During the pre-charge phase of the low pre-charge voltage multiplexer 200, both select signals S0 and S1 are held at logic low, preventing conduction in the first input select transistor NS0 and the second input select transistor NS1. The pre-charge control signal CHG is set to logic low, and bases the PMOS pre-charge transistor into conduction. This results in the pre-charge supply potential VPCHG being coupled to the common signal node COMMON. The pre-charge supply potential VPCHG is selected to be less than the system supply potential VDD, but greater than a switchpoint of the output buffer 250. In the exemplary embodiment, the pre-charge supply potential VPCHG is approximately 1.8 volts, and the system supply potential is approximately 2.85 volts. After the potential on the common signal node COMMON reaches approximately the pre-charge supply potential VPCHG, the pre-charge control signal CHG is set to logic high and biases the PMOS pre-charge transistor off, floating the common signal node COMMON. Once charged, the common signal node COMMON remains at approximately the pre-charge supply potential VPCHG until discharged, to be explained infra.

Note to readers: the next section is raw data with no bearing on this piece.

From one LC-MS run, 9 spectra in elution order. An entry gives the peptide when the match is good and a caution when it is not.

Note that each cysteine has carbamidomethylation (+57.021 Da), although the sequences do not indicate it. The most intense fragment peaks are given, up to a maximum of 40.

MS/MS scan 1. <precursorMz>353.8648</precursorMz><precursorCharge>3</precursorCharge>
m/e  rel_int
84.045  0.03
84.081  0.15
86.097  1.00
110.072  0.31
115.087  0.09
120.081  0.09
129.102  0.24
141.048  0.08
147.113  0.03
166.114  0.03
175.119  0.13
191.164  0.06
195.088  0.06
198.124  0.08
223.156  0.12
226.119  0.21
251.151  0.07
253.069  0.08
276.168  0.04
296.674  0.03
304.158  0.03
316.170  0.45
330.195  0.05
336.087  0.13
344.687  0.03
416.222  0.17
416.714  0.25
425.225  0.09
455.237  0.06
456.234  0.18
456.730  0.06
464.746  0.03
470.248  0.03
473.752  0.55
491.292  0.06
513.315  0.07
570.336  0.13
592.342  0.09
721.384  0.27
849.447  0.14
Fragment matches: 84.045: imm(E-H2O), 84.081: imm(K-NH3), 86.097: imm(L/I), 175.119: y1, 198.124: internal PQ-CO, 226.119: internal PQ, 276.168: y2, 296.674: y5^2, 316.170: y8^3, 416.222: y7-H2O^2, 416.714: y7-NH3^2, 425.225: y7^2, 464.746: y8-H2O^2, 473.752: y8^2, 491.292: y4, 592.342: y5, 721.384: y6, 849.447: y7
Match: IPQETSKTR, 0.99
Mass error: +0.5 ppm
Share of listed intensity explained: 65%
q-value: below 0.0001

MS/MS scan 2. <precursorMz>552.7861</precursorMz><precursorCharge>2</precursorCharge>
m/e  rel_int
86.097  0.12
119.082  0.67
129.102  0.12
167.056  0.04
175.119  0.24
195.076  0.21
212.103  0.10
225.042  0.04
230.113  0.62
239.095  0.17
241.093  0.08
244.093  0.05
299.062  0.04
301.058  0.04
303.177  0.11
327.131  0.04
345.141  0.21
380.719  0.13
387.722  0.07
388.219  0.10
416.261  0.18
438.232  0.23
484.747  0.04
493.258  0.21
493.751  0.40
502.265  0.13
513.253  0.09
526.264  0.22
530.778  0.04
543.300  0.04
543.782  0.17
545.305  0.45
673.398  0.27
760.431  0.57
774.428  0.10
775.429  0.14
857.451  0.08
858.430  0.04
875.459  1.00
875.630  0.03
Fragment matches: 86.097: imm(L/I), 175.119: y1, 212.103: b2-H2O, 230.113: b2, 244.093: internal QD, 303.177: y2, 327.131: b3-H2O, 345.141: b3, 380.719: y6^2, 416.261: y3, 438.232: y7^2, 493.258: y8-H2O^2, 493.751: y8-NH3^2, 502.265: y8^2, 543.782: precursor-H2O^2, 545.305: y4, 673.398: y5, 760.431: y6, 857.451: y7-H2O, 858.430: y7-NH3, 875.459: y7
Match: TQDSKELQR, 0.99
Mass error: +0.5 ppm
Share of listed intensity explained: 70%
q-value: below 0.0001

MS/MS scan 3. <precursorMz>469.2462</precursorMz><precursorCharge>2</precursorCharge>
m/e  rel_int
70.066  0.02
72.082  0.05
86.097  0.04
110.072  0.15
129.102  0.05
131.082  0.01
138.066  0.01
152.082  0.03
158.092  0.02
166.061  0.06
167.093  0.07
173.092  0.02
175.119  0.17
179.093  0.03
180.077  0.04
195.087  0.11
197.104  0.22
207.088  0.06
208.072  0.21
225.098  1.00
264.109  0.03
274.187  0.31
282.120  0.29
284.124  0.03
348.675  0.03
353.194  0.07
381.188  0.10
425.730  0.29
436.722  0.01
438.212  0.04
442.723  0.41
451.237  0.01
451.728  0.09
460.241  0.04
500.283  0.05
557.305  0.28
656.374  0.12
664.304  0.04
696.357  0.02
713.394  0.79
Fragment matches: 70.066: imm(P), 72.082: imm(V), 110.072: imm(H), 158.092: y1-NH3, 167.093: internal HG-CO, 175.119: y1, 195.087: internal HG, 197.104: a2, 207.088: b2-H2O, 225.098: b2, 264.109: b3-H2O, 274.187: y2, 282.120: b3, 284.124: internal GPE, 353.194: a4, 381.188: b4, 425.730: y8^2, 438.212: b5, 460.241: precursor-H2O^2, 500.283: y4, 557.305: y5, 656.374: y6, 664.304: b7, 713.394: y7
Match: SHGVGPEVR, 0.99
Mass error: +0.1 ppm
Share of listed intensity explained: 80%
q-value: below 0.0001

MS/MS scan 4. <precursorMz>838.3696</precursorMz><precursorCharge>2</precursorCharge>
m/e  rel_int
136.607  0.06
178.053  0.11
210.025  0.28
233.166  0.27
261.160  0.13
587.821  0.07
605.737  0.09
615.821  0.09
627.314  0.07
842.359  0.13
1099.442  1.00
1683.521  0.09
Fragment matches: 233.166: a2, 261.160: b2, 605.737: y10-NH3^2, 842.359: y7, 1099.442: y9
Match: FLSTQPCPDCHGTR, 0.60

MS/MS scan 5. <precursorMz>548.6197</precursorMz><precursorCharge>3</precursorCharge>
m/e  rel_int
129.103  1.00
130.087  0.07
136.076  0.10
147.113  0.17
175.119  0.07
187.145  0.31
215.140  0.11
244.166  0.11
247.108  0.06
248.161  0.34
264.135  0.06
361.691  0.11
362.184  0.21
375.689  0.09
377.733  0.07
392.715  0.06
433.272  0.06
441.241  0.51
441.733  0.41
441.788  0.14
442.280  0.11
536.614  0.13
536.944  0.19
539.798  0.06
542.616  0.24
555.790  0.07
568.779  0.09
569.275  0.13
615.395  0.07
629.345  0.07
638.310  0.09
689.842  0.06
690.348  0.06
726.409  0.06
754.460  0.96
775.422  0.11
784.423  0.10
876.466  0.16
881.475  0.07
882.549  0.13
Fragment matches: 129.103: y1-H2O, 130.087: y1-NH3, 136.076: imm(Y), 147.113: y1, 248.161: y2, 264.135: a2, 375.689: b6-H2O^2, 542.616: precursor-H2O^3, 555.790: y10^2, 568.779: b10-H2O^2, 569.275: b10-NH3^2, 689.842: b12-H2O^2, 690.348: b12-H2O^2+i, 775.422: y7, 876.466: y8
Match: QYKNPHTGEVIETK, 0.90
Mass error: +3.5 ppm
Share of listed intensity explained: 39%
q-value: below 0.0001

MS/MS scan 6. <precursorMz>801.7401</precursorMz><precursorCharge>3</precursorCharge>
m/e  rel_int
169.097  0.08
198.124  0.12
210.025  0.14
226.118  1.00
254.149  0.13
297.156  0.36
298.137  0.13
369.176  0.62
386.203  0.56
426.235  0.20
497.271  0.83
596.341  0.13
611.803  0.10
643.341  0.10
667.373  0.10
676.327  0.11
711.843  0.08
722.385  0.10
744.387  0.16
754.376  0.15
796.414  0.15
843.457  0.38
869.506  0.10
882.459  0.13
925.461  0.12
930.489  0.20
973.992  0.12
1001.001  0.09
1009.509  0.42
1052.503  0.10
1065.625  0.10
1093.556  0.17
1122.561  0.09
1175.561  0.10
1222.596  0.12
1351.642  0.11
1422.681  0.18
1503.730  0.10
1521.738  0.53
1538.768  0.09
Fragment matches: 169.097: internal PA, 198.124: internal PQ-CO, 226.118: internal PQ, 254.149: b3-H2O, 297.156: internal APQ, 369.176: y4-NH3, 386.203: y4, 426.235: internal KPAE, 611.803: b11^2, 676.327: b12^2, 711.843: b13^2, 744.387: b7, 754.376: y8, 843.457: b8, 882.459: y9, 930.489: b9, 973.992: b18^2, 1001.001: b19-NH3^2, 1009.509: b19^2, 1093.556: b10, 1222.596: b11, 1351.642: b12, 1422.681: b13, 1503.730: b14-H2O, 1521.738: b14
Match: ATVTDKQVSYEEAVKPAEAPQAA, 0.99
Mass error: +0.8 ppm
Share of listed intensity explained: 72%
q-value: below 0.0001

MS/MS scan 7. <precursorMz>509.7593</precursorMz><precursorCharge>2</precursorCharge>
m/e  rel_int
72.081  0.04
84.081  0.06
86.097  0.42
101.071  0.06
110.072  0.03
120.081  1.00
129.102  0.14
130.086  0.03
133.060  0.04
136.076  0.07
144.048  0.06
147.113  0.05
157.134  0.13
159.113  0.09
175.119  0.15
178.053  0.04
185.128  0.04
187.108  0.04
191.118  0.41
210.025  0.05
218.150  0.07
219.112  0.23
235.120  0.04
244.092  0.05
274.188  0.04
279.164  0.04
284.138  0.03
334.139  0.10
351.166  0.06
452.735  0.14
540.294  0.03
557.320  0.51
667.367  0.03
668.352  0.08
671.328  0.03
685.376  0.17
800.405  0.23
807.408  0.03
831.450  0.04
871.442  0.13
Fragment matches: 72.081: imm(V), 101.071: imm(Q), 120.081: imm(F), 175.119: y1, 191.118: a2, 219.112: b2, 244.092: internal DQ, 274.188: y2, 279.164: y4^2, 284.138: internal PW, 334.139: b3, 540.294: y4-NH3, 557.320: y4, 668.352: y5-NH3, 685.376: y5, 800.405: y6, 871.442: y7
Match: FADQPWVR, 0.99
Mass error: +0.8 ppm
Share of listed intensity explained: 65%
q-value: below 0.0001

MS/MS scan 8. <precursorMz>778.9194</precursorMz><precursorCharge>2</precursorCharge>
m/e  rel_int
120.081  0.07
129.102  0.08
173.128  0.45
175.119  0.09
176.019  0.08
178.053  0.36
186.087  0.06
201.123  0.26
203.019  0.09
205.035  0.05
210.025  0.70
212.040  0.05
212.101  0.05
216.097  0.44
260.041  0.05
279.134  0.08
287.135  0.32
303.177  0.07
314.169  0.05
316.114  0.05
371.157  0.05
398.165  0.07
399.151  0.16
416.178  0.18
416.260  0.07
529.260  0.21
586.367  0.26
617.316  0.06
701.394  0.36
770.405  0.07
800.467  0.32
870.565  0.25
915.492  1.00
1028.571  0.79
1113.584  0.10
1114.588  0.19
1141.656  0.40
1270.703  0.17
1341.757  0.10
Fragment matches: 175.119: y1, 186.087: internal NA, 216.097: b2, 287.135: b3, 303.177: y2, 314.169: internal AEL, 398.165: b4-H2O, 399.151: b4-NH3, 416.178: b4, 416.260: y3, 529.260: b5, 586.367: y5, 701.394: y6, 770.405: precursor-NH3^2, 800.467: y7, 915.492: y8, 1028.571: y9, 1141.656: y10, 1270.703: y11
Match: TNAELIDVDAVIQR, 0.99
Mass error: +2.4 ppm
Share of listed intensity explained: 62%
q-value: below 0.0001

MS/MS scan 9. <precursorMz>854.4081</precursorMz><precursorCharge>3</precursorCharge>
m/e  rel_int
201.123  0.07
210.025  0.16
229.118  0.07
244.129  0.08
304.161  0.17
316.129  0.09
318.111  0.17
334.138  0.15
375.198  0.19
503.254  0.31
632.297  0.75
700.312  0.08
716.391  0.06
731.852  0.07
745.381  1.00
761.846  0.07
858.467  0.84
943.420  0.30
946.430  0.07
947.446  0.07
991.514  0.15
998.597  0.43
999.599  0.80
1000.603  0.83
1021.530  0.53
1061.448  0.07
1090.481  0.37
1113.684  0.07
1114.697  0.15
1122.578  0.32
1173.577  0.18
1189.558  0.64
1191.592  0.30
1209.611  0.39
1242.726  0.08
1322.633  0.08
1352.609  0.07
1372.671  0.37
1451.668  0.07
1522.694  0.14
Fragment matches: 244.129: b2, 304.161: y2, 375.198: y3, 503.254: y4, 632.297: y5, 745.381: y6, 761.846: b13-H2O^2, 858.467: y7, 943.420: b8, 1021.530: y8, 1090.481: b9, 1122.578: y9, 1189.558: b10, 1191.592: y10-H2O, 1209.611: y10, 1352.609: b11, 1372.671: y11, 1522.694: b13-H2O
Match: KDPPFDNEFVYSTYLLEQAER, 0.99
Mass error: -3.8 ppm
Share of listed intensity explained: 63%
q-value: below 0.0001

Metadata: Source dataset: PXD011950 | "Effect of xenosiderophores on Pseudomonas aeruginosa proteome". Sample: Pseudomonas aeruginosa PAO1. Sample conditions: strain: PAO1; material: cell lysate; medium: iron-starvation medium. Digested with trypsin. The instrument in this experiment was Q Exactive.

During the evaluate phase of operation, one of select signals S0 and S1 is set to logic high, thereby enabling the associated input signal (I0 and I1 respectively to control a discharge path for the common node COMMON through the NMOS input transistor NI0 and NI1. For example, assume S0 is set to logic high, biasing the first NMOS select transistor NS0 into conduction. The state of the common signal node COMMON now depends on a value of the input signal I0. If the input signal I0 is at logic high, then the first NMOS input transistor N10 is biased into conduction. The series combination of the first NMOS select transistor NS0 and the first NMOS input transistor NI0 provides at path for the discharge of the common signal node COMMON, altering its condition to a logic low. The logic low is then inverted by the output buffer 250 to a logic high on output signal OUT which matches the input signal I0. The reduced pre-charge voltage significantly reduces the time required to cause the common signal node COMMON to reach the switching point of the output buffer 250, by allowing a fast response to the pulldown. Overall, the speed gain is dependent on how close the pre-charge supply potential VPCHG is to the switching point of the output buffer 250.